3. Low-Price Option:  This route is generally taken to impede competition to penetrate a market, suitable in case one is trying to reduce inventory and does not have a long term commitment. Such pricing will result in low profit margins.

2. Marginal Cost Pricing:

An improved version of cost plus method is called marginal cost pricing. The fixed cost including expenses incurred on modifications to the product for producing an additional unit for export is determined first. Variable export costs are then added to arrive at the realistic total cost for exports. Such costs invariably include Packaging, Foreign Market Research, Advertising and Marketing, Exchange Conversion/Fluctuation Costs, Translation, Consulting and Legal fees, Bank charges & other Financial Costs, Foreign Agent/Distributor Product Information and Training, After-Sales Service Costs etc. Margins are then applied to arrive at the export price. This result is a more realistic determination of cost of producing products for export.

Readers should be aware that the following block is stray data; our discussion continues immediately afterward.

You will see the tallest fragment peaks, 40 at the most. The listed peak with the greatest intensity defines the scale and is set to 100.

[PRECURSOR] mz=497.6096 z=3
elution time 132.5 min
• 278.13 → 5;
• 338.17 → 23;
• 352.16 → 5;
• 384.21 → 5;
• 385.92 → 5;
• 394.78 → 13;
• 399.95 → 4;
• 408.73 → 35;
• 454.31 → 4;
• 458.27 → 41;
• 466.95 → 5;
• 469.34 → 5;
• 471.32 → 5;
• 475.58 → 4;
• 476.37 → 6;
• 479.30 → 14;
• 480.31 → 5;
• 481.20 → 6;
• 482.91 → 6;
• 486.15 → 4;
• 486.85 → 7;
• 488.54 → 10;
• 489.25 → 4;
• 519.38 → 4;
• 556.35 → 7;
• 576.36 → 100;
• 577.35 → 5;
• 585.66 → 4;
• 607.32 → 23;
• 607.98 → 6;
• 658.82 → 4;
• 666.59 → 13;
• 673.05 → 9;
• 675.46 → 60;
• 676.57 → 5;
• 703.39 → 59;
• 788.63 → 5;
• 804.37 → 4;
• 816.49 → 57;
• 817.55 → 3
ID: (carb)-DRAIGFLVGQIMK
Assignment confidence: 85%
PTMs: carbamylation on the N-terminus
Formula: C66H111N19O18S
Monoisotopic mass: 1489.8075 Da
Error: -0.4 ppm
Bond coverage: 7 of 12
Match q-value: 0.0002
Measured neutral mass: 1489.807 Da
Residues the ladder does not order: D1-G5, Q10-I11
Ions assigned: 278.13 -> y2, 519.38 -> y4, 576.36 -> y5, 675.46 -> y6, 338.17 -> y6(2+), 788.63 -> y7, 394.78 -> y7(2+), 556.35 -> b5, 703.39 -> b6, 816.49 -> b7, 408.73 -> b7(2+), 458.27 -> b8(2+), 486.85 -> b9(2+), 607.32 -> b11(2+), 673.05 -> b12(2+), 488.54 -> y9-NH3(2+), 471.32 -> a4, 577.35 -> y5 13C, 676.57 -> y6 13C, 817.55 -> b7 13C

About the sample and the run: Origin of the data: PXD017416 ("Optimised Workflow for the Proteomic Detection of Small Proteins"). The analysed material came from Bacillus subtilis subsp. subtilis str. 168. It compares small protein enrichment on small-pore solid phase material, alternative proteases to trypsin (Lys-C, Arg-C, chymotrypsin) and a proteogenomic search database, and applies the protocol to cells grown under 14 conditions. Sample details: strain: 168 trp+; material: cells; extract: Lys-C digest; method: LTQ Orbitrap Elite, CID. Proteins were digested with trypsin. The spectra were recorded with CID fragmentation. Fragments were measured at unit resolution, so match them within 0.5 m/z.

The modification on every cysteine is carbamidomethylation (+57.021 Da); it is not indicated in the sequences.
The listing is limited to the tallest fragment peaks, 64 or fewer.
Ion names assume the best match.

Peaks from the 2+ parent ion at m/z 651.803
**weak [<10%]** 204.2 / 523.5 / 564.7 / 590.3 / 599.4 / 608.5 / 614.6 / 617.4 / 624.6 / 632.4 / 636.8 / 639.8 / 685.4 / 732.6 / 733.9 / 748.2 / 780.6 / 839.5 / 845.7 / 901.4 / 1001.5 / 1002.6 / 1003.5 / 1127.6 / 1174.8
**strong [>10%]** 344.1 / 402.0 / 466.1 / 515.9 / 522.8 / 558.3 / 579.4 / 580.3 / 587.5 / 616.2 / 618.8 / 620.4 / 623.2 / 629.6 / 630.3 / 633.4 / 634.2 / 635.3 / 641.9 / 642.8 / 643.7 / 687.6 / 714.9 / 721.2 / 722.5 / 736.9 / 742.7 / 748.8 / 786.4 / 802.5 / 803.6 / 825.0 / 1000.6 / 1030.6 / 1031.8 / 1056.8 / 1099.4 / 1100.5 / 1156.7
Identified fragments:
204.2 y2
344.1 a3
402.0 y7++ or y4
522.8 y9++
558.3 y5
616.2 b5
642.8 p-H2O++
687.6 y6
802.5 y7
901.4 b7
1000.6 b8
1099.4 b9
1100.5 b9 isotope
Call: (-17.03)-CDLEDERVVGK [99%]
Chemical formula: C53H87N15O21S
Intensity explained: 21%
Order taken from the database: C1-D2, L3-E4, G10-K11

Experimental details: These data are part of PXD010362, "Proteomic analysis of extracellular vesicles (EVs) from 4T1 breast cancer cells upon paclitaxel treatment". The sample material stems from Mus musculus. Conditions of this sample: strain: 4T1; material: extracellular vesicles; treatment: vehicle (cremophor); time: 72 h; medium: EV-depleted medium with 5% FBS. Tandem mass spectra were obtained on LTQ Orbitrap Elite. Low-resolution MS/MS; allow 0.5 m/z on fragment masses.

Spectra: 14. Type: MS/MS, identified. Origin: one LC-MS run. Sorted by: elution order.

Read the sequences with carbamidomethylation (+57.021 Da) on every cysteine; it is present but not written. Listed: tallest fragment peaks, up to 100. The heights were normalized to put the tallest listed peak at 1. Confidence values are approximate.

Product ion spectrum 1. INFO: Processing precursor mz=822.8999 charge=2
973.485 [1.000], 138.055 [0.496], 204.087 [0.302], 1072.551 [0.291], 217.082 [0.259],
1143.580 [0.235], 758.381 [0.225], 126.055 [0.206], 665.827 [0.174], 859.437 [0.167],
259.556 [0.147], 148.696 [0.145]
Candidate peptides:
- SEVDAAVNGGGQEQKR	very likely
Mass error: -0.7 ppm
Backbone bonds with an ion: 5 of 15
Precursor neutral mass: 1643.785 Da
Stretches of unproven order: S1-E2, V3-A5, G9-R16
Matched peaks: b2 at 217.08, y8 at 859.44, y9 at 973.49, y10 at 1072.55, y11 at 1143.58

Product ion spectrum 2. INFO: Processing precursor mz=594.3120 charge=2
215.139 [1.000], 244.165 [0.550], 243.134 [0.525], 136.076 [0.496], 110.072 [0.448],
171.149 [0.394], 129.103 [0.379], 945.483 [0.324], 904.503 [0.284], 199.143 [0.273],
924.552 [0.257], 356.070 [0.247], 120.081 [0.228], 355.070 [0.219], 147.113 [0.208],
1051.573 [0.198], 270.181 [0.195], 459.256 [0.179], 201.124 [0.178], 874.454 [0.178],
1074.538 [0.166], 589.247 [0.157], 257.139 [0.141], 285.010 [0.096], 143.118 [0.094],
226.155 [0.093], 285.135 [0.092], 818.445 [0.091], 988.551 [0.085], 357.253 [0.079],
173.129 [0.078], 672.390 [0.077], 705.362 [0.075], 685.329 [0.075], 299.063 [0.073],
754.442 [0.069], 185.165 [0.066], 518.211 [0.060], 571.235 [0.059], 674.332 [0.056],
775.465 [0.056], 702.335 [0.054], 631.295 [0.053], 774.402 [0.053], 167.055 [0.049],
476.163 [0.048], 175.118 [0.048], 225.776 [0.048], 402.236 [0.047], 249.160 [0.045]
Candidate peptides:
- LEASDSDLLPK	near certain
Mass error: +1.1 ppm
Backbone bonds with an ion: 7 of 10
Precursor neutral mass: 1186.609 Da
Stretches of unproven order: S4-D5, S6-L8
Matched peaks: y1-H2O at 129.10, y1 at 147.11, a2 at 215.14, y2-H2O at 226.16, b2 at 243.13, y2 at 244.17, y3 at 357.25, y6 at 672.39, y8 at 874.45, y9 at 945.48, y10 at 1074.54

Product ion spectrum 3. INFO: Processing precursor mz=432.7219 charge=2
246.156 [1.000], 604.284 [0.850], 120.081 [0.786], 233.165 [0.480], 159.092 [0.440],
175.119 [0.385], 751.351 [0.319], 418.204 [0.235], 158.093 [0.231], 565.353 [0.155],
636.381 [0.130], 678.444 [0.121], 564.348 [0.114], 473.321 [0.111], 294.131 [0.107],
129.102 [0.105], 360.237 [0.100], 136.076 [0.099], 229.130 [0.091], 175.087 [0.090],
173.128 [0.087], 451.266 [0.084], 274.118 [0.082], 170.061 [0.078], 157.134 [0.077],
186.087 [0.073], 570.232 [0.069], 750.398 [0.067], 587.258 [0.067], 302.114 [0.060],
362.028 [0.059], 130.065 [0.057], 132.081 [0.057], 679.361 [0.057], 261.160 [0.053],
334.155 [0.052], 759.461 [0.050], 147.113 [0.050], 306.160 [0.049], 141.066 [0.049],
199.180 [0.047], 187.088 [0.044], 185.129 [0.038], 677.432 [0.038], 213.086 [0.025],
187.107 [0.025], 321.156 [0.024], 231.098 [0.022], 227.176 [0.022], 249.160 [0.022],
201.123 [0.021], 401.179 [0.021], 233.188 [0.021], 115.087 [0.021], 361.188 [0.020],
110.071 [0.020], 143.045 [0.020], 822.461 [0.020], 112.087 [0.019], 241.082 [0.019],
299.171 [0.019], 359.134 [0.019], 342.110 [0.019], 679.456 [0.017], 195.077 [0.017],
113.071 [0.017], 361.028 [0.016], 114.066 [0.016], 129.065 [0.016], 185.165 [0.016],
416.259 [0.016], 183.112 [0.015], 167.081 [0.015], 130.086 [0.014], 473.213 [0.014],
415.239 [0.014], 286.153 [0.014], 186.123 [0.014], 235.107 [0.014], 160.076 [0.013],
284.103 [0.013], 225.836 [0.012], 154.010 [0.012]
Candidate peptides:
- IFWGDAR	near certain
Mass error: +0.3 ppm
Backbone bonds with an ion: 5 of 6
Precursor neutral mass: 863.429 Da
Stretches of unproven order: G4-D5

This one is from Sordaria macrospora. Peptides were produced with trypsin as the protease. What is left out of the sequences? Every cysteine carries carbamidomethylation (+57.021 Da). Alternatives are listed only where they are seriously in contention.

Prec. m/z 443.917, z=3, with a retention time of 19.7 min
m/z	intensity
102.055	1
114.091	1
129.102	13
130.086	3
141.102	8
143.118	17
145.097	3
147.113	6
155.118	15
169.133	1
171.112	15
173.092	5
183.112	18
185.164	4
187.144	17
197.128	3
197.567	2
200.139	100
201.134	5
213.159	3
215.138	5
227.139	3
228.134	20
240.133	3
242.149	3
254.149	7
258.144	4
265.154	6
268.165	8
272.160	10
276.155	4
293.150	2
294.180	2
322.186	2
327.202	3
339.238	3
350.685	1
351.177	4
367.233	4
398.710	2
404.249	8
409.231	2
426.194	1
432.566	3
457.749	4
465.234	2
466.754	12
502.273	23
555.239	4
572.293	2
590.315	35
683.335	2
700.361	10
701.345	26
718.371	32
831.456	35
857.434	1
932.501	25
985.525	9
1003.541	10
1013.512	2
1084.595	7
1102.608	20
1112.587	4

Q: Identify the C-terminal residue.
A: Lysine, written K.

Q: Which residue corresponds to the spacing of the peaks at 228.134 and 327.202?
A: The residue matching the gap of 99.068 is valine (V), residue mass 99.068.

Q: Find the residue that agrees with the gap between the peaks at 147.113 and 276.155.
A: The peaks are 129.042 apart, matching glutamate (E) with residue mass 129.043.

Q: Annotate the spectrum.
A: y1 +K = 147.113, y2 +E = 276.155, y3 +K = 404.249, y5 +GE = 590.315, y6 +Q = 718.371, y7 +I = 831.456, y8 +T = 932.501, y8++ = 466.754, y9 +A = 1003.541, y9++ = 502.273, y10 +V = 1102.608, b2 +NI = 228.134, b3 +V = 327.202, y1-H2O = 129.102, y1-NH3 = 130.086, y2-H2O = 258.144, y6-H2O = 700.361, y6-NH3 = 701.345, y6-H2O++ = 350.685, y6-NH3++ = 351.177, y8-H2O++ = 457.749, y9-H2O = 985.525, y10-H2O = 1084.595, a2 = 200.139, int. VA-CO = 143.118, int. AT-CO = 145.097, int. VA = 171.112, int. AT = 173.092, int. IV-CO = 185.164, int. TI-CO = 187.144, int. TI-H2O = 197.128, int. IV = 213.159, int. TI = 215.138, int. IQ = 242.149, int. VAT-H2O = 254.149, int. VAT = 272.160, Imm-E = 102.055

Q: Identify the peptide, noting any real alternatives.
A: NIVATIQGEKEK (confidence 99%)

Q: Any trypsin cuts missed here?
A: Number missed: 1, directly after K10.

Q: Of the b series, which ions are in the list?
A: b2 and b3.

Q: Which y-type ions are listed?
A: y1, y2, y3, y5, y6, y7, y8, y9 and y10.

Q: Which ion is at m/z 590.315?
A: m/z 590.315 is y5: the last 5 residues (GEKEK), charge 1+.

3. Competitive Pricing:

Costs are important in pricing decisions. However they should be looked at alongside the prices of competitive products in the target markets. Prices need to be set in tune with the competition. Most customers compare prices of alternatives before coming to a final decision. If one’s prices are set in isolation, these may not find favor with the customer except in cases where there is no competition.

4. Market Pricing:

Extensive competition and availability of a variety of products have necessitated market pricing-also known as target pricing. Here, the exporter has to work on a price that the customer is willing to pay and focus shifts on managing costs as efficiently as possible. This has happened because the customer today is highly informed-he knows most costing and is ready to pay only what suits him. The exporter needs to work backwards from target price down to the costs and find margins for him by managing his overheads and other costs better.